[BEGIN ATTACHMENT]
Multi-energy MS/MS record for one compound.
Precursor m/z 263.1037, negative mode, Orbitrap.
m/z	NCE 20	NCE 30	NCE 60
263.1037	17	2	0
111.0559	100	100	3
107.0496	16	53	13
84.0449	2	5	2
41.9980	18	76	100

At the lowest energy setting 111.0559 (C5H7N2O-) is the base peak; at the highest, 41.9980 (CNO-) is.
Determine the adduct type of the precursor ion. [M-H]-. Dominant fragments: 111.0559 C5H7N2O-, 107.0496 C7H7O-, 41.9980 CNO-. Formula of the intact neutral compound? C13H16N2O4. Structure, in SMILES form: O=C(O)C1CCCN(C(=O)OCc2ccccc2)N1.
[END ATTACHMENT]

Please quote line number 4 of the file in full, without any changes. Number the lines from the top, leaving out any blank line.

263.1037	17	2	0